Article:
Disciplines of a Needy Heart (Psalm 63)
Topic: Psalms Passage: Psalm 63:1–63:11
Disciplines of a Needy Heart
(One Truth: Walk in Truth)
August 21st, 2016
I. What is a Healthy Church?
Did you know there are books and seminars and podcasts out there focused on helping churches become 'healthy' churches. Not all, but many of these focus on things like systems and training and marketing and retention. But I believe what we've seen from God's word over the past two weeks should lead us to believe that being a healthy church means being a needy church.
But aren't needy churches those poor and persecuted churches in the Third World? Yes and no. Those churches may have very distinct and acute needs, but every church is desperately needy, whether they recognize it or not.
As we return one last time to this study on neediness, let me remind you of the premise we've been working from over the last couple weeks. This is how I expressed it:
God's word teaches us that being needy is not a disgrace, but a reality to be embraced.
As individuals, and as a church, we want to not only embrace our neediness, but as we saw last week, we want to “gladly boast” of our neediness. Why? Well according to Paul in
II Corinthians 12:9, “so that the power of Christ may rest upon [us]”. Doesn't that sound like a healthy place to be? But what does it look like to live each day with the mindset? Let's try to answer that by turning over to the book of Psalms. Look with me at Psalm 63.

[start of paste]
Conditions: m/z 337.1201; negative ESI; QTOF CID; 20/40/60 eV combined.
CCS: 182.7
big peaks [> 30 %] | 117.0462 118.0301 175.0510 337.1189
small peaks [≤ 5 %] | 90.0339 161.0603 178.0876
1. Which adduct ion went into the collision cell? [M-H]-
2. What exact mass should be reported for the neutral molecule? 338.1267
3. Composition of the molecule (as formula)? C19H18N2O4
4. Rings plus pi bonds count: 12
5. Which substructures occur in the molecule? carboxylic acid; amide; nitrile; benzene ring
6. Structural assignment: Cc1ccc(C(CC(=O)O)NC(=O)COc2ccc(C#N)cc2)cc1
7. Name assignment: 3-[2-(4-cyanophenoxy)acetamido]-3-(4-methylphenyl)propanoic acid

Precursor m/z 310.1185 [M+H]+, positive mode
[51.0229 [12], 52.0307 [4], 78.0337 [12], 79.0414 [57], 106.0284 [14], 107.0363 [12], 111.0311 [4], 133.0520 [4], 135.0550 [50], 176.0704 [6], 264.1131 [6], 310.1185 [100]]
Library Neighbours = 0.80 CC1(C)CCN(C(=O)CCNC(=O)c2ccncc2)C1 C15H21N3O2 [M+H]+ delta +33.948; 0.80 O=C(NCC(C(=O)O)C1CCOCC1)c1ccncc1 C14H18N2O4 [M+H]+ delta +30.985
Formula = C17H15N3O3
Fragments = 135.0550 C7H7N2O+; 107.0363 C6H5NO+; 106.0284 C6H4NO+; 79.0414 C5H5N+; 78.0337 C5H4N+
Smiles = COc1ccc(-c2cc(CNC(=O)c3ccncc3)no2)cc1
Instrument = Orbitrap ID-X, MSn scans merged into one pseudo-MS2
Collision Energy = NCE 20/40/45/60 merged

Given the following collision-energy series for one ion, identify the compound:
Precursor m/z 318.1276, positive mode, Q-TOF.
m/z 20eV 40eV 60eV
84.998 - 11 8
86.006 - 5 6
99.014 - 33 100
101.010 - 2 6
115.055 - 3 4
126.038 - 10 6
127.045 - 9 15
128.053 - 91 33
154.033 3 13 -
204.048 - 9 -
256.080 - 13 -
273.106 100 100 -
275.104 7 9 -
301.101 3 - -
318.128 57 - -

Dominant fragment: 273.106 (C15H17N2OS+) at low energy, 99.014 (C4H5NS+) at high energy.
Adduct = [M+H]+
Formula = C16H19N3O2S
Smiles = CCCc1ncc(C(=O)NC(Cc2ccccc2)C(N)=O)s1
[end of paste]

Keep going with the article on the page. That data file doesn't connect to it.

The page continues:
II. The Passage: “My Soul Clings to You ” (63:1-11)
So sit back and listen, or follow along as I read all eleven verses of Psalm 63. And as I do, listen carefully for that theme of neediness and think about how the psalm instructs us in light of that theme. Psalm 63:1...
O God, you are my God; earnestly I seek you; my soul thirsts for you; my flesh faints for you, as in a dry and weary land where there is no water.  So I have looked upon you in the sanctuary, beholding your power and glory.  Because your steadfast love is better than life, my lips will praise you.  So I will bless you as long as I live; in your name I will lift up my hands.  My soul will be satisfied as with fat and rich food, and my mouth will praise you with joyful lips,  when I remember you upon my bed, and meditate on you in the watches of the night;  for you have been my help, and in the shadow of your wings I will sing for joy.  My soul clings to you; your right hand upholds me.  But those who seek to destroy my life shall go down into the depths of the earth;  they shall be given over to the power of the sword; they shall be a portion for jackals.  But the king shall rejoice in God; all who swear by him shall exult, for the mouths of liars will be stopped.